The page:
THE war between pro-treaty and anti-treaty forces in Britain today reminds us of the Irish Civil War of 1922-23. Can we avoid repeating history?
In their quest to leave the United Kingdom, Irish nationalists had fought a successful but not entirely conclusive campaign. Michael Collins, the guerilla leader, had been sent by the self-styled ‘president’ of Ireland, Eamon de Valera, to London to negotiate a withdrawal agreement and a political declaration on the future relationship with the Crown. It is a popular myth that Collins was set up to carry responsibility for the inevitably imperfect deal, or at least he was constrained by circumstances not to succeed completely.
The ‘deal’ Collins returned with was ‘Free State’ status. This was not proper independence as it involved membership of the Empire, total alignment in important areas such as foreign policy and for elected representatives to swear allegiance to the Crown. It also involved important rights for citizens such as free movement. The availability of cheap navvy labour was always important.
Readers with time on their hands might like to investigate further the similarities and differences between the May/Boris treaty and the Michael Collins Irish Free State deal. Since May started her negotiations some eurosceptics in Britain have predicted that the outcome would be a Free State relationship with the EU and not real Brexit.
Importantly, similar language is being used by the Collins faction of the Conservative Party today to justify the Boris compromise: that it is imperfect but a ‘stepping stone’ to independence. There is a real fear that since the pro-Union forces in Britain are stronger than in Ireland in 1920 the treaty accepting ‘Free State’ status will lead to a reversion to membership of the Union. It is what Farage says now. It is possible.
While no historical comparison can be exact, there is a certain inevitability in the conflict between the anti-treaty Brexit Party and pro-treaty Conservatives. An election compact seems unlikely. It is not helpful to call Collins a traitor, to pretend that Farage is any kind of Eamon de Valera or that the Brexit Party are Soldiers of Destiny, although some accused de Valera of being an opportunist.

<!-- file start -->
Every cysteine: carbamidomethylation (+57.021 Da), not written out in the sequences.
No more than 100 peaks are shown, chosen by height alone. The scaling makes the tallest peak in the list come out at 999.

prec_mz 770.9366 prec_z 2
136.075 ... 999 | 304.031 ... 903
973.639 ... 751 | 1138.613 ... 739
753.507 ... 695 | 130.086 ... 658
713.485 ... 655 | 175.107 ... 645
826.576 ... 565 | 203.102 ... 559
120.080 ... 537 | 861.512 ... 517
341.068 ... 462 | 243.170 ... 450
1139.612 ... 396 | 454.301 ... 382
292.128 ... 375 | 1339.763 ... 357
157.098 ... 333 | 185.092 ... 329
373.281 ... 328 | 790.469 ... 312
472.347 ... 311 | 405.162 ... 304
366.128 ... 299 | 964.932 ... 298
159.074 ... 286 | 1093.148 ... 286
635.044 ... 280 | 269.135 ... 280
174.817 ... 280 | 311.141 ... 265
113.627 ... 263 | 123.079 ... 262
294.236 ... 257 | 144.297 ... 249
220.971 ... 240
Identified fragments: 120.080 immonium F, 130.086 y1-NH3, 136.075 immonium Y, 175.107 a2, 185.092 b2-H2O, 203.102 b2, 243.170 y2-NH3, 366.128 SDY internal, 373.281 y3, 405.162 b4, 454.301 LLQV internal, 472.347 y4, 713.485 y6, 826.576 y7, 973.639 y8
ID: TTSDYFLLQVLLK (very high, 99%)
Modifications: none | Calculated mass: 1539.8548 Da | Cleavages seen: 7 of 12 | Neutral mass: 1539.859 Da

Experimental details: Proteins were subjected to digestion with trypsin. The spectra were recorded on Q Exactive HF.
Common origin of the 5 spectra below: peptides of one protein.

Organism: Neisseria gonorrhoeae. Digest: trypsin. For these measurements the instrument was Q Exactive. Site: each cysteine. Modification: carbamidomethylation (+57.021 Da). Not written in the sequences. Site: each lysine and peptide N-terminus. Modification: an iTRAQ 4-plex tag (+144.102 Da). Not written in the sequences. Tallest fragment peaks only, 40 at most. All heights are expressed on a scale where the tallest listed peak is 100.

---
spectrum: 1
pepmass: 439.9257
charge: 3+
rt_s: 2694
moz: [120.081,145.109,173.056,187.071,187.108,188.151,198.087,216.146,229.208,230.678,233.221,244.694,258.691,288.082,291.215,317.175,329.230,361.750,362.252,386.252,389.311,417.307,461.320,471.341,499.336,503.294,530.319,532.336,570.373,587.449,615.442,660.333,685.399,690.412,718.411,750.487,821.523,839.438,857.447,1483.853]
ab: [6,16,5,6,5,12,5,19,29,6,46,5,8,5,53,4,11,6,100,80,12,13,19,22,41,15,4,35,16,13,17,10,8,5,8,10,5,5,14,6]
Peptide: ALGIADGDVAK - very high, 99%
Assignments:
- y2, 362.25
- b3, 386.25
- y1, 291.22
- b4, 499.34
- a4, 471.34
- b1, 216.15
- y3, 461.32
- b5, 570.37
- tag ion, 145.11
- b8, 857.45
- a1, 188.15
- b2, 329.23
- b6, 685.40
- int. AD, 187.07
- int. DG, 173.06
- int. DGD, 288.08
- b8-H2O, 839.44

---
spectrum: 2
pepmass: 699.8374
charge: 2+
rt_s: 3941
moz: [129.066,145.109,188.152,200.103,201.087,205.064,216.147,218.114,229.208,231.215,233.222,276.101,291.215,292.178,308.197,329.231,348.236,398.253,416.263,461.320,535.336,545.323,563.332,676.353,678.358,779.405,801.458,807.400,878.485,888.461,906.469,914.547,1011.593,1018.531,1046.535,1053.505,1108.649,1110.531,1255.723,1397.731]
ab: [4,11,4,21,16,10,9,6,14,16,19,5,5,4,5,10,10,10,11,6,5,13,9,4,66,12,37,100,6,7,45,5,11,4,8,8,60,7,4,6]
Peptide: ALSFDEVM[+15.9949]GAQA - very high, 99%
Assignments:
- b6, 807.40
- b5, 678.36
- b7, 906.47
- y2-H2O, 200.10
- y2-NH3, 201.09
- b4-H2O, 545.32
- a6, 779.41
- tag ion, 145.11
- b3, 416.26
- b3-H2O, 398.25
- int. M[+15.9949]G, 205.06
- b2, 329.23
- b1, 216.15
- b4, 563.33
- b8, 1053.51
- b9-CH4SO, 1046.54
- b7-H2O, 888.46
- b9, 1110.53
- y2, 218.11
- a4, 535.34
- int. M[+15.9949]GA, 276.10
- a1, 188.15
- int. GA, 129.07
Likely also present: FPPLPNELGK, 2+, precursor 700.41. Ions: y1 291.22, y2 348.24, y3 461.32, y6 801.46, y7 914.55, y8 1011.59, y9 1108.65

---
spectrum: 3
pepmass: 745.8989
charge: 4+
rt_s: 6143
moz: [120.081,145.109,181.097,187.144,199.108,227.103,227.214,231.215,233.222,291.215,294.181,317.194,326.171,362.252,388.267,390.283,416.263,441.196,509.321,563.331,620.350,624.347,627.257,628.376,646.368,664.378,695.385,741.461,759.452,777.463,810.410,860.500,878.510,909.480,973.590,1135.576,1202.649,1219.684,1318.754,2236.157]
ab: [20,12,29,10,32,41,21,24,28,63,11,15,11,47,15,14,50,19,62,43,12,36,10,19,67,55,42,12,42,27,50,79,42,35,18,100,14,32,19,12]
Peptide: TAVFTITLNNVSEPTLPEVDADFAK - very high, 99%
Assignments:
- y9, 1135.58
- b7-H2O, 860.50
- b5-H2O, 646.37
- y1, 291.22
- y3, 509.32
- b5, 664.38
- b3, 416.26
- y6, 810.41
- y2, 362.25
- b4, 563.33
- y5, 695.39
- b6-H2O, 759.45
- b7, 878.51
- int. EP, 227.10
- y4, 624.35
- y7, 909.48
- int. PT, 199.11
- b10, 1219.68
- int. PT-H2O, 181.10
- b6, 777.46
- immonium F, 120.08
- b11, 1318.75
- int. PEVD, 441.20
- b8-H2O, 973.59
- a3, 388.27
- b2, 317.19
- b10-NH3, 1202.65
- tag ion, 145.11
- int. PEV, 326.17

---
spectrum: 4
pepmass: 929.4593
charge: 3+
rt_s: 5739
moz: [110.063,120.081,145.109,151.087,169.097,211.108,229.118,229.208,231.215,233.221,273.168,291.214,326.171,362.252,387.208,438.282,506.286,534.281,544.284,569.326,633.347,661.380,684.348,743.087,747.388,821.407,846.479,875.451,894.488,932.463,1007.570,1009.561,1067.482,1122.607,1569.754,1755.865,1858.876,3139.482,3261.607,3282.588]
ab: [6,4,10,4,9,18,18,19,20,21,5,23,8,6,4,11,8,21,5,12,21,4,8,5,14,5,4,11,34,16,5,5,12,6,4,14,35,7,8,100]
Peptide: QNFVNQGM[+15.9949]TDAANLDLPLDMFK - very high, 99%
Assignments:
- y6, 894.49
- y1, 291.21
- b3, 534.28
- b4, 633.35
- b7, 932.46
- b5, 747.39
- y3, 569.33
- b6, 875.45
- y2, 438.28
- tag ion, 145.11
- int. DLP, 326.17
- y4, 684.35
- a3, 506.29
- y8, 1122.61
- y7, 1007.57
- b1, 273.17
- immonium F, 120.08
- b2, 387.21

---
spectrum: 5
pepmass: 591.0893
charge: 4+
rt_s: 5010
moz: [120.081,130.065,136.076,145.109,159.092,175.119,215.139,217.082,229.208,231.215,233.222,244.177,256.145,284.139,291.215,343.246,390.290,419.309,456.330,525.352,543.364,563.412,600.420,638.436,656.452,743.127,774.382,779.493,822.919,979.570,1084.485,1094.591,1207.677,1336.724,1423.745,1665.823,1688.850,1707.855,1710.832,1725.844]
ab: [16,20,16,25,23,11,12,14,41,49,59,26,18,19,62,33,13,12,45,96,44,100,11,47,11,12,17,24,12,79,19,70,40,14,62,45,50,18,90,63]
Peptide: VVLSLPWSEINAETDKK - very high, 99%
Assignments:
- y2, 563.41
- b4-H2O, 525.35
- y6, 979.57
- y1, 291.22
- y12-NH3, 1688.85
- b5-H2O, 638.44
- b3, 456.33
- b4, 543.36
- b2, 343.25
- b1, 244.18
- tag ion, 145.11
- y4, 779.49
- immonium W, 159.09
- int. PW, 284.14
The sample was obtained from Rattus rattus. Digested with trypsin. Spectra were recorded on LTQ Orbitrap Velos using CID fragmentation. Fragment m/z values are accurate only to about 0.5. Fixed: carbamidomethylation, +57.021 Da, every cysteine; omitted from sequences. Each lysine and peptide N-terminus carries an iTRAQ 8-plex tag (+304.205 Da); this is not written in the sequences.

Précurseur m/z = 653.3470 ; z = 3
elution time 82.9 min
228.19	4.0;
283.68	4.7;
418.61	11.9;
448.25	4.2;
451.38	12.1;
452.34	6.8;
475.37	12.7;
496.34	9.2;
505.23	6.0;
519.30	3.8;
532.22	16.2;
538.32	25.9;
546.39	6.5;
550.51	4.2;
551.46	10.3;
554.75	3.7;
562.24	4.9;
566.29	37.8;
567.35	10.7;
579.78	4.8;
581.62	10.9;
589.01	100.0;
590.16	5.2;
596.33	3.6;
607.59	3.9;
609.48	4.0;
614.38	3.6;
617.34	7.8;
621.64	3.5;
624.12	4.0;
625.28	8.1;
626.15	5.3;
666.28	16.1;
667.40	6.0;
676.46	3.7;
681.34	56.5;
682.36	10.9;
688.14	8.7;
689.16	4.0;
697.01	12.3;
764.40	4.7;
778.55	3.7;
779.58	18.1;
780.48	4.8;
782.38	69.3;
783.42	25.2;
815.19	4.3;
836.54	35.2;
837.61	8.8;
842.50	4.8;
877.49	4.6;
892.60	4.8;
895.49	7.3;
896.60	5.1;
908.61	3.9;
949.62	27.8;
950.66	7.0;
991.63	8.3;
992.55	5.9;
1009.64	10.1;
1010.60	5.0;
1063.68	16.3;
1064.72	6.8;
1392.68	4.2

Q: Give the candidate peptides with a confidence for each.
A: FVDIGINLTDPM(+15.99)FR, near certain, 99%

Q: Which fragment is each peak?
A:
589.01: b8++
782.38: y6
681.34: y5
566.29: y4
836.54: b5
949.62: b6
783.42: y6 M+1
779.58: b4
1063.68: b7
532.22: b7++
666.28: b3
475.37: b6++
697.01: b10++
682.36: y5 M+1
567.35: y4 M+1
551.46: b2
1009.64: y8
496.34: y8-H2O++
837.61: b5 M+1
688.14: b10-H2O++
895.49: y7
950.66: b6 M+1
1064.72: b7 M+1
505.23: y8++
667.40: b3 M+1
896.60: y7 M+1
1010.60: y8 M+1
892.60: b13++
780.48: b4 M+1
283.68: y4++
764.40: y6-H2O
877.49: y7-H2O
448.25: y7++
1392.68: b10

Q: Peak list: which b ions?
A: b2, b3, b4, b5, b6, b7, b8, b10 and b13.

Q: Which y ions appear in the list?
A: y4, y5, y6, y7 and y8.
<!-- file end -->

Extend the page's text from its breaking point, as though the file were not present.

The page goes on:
Unionist opinion in Dublin in 1922 was probably not as strong as the pro-EU elements in the UK today, nor was it in charge of the state media. The Vote Leave campaign in the referendum was not as decisive even as Collins’s IRA, but a comparison still pertains.
What lessons can we draw?
The first is that the Right of British politics may now be divided for a century or more according to pro- or anti-treaty. The Brexit Party may come and go but politics in Britain will be defined as those satisfied with the UK-EU arrangement and those pushing for further Brexit (not to mention those trying to restore EU authority over their British province). The anti-treaty faction will, in the short term, be defeated by the pro-treaty with the aid of Union artillery but there will be an ultimate anti-treaty victory.
The second lesson is that victory: how the escape from Free State status eventually happened. De Valera made a comeback, yes, but is was not by Ireland’s efforts that true independence was attained (if still incompletely and only temporarily). Changes were happening in the British Empire. It was the change in status of the Dominions, the 1931 Statute of Westminster passed by the British parliament, that brought change. The dominions became independent, equal in the Commonwealth. It was the time for Ireland. The Free State was linked to Britain as will a Boris Brexit Britain be specially linked to the EU.
It is often said that no one ever gains independence from a healthy empire. (The one exception quoted is the USA, but even then . . . ) Rather independence is gained when the empire collapses. When Conservative Party campaigners talk of ‘reality’, the reality they may be talking of is Free State – until more virile nations such as Poland and Hungary break the power of the EU at some moment in the future.